Socialism is making a comeback. In an era of growing inequality and frustration with establishment politics, the idea is once again gaining momentum in the United States. Self-proclaimed ‘democratic socialists’ Bernie Sanders and Alexandria Ocasio-Cortez are among the most popular politicians in the country today. But what exactly is the democratic socialism that they advocate?
redfish went to the convention of the Democratic Socialists of America (DSA), to talk to some of its 56,000 members about what drove them to join the country’s largest left-wing organisation.
One of these DSA members is Carlos Ramirez Rosa, who was elected to Chicago’s City Council in 2018. He talks about his vision for a socialist future: “We went from one socialist in the city council to six as a result of this past election, and I think it really shows that people are hungry for real politics that speaks to their needs – they’re hungry for democracy… Socialism is democracy and democracy is socialism.”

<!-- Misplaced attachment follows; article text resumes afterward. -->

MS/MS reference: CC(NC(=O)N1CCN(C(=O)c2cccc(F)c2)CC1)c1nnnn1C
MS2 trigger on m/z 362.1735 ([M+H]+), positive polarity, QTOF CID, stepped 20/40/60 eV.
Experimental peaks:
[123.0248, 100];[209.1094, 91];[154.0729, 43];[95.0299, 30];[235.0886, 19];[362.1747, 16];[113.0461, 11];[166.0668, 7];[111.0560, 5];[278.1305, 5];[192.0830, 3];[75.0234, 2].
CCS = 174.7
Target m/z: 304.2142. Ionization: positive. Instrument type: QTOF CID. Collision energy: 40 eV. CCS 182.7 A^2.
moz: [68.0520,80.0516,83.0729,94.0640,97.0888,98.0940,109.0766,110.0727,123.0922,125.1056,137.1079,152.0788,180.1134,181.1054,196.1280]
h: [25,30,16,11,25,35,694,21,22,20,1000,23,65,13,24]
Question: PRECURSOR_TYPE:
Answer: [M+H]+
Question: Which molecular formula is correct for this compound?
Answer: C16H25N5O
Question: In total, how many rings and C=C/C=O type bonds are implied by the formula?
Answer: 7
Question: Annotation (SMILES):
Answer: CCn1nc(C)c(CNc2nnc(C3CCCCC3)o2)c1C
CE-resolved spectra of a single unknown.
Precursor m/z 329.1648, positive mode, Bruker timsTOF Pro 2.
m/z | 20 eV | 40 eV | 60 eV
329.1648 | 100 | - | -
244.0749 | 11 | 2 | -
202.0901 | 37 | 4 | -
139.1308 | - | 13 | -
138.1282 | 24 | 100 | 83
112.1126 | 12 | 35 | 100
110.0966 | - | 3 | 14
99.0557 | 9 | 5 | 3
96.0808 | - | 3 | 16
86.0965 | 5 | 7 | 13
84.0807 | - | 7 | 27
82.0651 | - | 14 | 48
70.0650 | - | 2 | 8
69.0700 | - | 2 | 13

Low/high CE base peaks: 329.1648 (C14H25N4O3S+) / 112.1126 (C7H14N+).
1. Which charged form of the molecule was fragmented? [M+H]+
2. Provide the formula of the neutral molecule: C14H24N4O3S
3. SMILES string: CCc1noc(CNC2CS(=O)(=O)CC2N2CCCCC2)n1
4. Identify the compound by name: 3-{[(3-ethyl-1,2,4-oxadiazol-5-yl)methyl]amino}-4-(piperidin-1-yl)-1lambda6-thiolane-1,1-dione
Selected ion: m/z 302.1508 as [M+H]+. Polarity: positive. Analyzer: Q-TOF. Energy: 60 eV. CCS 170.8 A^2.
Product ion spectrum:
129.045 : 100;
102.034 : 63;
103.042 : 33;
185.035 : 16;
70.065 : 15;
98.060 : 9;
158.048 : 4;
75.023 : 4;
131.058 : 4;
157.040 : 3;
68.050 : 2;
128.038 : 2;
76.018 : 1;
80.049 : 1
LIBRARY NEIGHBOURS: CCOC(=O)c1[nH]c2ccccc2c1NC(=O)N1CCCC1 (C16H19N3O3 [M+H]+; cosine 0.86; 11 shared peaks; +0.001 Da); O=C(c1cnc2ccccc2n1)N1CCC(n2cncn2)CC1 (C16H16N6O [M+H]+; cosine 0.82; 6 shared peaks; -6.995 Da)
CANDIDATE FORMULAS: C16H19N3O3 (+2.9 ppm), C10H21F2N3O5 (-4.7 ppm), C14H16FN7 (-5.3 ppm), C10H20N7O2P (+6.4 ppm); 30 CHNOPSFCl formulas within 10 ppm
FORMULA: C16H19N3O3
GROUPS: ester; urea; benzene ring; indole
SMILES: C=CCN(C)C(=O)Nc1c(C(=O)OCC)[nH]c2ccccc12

In Jackson, Mississippi, one of the poorest states in the country, a group of African-American radicals are attempting to build toward socialism on a local level. Cooperation Jackson was founded in 2013 as a network of cooperatives. As founding member Kali Akuno told us: “This is really building toward a form of working-class organization, and we’re putting the power in our hands. That’s a way of beginning to challenge capital on a local level.”
As socialism gains traction in the U.S, debates are being waged about whether reforming the system will be enough, or whether revolution is necessary. Carlito Rovira, a veteran of the Young Lords Party and the revolutionary wave of the late 1960s, is clear on the need for overthrowing the system, and critical of those calling themselves democratic socialists: “They gave us a black president, they gave us voting rights, they gave us visibility – but the one thing they will not give you is power. Political power.”
Support Red Revolution
Red Revolution is not sponsored or endorsed by big business, corporations or billionaire oligarchs, we have no resources and no backing. We rely on you to keep going.
Our monthly expenses include hosting services, specialist website subscriptions and services, photo media subscriptions, newswire services and marketing. We currently are unable to issue any payment to writers.
It is our hope that we will one day be able to be a people funded and maintained service who are uniquely positioned to give a voice to the voiceless without any influence from corporatism.
If you value our articles please consider a donation to ensure the continuation of our work. Thank you.